Nearly all executives believe the long-term success of their business depends on the flow, testing, and development of new ideas. One of the problems is the old belief in the “creative genius” – that creativity and innovation belongs to a talented few and not to everyone.
Crowdsourcing ideas has a number of different virtues: from improving the likelihood that you’ll source disruptive ideas to lowering the overall program costs of running an innovation program… but there are some other cultural benefits to a crowdsourced innovation program.
The non-duality principle of Zen philosophy suggests a more intensive approach to the dimensions of innovation “space-time.” Business teams should stop following a simple sequential procedure in which new ideas are accepted or rejected almost as soon as they arise. Instead, they should take extra time and create a “learning space” or study environment for all of the new ideas in place of the typical reactive, judgmental, for-or-against decision-making process. Connections between these ideas may lead to further innovation opportunities.
Before investing in your company’s innovation development, it’s important to develop a strategy for collecting and evaluating ideas. Having guidelines in place to thoroughly vet ideas, value diverse opinions, prioritize scalable and sustainable results, and other areas of innovation management can set you up for success over the long term.
Lack of diversity among employees hurts a company’s ability to innovate and remain competitive. Diversity - both inherent and acquired - naturally drives innovation through team members’ different abilities to spot gaps, solutions, and opportunities; to avoid groupthink; and to reach clients and customers who were inaccessible before.
It’s awesome when everyone agrees, isn’t it? Yes—and no. Most of us have, at some point, fallen into the trap of groupthink to avoid conflict and promote harmony in a group, whether at school, work, or on a committee. Groupthink has its perks: everyone feels comfortable, and there’s no risk of tension among members. It’s safe. Easy. Unfortunately, it can also kills creativity and innovation.
It’s follow my leader time for the world’s stock markets. Concerns over the state of the Chinese economy have seen markets plunge into freefall, only for some to bounce upwards again a few hours later. At the time of writing, markets are still in flux with analysts divided on the eventual outcome.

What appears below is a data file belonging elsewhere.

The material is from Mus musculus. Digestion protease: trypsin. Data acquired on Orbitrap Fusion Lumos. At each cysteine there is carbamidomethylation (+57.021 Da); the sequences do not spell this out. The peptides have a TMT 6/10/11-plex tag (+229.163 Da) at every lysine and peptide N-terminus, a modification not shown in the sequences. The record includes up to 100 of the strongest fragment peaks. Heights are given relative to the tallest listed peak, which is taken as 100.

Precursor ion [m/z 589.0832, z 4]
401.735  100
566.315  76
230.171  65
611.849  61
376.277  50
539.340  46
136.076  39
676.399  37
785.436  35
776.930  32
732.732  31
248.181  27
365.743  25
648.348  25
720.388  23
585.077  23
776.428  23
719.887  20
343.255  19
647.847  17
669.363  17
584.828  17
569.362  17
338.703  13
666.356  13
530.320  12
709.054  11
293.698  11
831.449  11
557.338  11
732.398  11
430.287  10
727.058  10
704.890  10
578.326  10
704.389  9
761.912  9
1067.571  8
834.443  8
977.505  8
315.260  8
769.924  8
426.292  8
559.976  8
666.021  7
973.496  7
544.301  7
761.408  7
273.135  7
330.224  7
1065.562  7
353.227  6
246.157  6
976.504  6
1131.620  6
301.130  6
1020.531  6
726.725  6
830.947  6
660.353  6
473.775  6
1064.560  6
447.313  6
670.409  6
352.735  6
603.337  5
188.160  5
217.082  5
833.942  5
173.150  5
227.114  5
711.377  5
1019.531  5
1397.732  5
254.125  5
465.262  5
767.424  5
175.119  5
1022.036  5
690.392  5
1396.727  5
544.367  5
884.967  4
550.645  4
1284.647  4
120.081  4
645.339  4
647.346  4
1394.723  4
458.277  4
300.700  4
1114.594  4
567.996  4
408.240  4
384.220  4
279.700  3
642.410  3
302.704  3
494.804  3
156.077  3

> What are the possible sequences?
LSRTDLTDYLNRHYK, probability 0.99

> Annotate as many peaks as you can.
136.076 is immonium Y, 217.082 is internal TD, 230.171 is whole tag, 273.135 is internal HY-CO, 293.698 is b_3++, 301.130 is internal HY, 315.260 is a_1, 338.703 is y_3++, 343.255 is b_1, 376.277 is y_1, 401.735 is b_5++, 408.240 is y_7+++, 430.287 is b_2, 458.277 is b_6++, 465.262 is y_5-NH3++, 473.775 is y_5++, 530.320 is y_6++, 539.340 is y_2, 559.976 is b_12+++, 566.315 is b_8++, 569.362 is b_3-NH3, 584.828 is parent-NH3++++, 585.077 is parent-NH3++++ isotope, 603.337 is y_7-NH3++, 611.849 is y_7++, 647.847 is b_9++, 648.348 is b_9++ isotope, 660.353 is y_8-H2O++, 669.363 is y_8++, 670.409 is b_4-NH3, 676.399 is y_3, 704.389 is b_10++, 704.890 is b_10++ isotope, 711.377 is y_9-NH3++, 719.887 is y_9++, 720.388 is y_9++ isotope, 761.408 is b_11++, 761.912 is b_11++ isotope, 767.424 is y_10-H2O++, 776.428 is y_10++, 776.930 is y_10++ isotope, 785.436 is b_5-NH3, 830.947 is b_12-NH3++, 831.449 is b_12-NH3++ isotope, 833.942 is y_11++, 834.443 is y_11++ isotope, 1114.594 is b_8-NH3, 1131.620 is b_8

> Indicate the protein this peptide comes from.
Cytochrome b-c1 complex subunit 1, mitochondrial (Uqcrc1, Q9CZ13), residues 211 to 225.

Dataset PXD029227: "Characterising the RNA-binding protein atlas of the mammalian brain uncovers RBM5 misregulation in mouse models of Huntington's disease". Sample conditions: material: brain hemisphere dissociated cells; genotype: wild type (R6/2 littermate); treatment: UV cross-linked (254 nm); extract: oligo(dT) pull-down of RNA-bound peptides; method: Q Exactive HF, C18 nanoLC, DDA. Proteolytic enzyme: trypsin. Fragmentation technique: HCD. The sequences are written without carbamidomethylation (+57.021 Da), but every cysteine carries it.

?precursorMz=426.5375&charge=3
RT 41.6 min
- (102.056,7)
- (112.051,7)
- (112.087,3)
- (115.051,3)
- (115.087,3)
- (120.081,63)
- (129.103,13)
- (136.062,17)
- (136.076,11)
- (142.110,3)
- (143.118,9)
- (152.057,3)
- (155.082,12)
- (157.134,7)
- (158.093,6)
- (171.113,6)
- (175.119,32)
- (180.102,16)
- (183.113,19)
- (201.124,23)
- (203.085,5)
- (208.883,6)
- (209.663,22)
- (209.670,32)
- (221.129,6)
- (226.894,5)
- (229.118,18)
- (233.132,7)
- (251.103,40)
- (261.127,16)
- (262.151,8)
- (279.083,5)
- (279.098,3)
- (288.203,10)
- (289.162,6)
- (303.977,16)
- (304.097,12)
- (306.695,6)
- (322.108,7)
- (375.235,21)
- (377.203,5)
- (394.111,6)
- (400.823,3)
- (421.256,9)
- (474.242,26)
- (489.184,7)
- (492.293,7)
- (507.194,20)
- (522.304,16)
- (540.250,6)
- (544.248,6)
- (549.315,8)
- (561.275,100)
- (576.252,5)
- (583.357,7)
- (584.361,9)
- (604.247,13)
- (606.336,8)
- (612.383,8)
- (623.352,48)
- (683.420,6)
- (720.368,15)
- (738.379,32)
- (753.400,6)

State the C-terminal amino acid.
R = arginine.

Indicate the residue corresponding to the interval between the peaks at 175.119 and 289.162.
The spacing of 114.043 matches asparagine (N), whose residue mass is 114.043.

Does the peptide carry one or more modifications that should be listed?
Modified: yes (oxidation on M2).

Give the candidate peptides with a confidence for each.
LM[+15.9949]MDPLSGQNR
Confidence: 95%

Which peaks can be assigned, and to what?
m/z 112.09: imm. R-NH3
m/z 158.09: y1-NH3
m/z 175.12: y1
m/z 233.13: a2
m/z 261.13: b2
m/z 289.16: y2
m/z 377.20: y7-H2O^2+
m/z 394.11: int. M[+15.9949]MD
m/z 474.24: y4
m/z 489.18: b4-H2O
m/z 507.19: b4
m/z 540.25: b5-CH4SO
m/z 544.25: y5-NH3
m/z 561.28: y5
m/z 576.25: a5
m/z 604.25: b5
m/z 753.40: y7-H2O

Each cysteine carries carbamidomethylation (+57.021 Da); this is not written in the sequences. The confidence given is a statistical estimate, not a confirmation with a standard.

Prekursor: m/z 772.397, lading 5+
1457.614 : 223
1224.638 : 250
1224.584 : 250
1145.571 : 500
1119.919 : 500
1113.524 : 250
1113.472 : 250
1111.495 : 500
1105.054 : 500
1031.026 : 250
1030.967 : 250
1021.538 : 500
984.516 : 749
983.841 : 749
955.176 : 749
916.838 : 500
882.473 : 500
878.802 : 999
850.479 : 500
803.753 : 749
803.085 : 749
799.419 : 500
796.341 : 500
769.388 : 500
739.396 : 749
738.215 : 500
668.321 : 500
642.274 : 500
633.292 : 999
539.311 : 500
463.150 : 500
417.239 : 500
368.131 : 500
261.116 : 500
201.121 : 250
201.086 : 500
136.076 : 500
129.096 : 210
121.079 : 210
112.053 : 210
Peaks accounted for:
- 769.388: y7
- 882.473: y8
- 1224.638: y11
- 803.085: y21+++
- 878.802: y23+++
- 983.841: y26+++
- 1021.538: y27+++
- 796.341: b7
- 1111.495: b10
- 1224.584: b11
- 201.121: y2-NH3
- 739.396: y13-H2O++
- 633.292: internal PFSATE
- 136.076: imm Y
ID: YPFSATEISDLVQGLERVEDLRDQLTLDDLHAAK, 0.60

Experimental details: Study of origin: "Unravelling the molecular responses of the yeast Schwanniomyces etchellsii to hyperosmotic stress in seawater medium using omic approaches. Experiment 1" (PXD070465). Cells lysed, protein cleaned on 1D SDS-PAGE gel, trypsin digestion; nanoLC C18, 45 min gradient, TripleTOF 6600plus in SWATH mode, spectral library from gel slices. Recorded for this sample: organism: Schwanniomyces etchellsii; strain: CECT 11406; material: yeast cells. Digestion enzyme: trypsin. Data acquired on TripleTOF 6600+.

In the disciplined and structured process of innovation we search for unmet needs and unfulfilled desires, and when we think we find them we have to construct a sort of a mental map that defines why our proposed solution will be better than whatever currently exists. We may use the business model map to show how we’re using this innovation to move up and to the right, or we may use the customer value ladder to show how this innovation provides differentiated value. And once we’re convinced that our idea is a really good one, the next step is often prototyping.
How might you foment authentic breakthroughs through collaborative innovation? The fuzzy front end, by name and nature, fails to lend itself to foregone conclusions. Yet, as the innovation practitioner, you can take certain steps that increase the likelihood of achieving breakthroughs. In this article innovation architect Doug Collins explores the most critical steps for people who see the practice as a means of transforming the organization.
What do attending a business lunch or going to Catholic Mass have to do with groupthink? Susanna Bill discusses the notion of groupthink and how experiencing something for the first time helps you snap out of it.
A variety of human group behaviors can undermine innovation. For best results, we need to be aware of them and mitigate those that can derail innovation efforts.
Crowdsourcing is popular but it causes problems – too many ideas, not enough solutions being one of them. How do you do crowdsourcing properly? Klaus-Peter Speidel talks you through your options
Following the crowd is not a particularly creative activity. And the more we get in the habit of following the crowd, the harder it is to take the risk of being innovative, according to Jeffrey Baumgartner.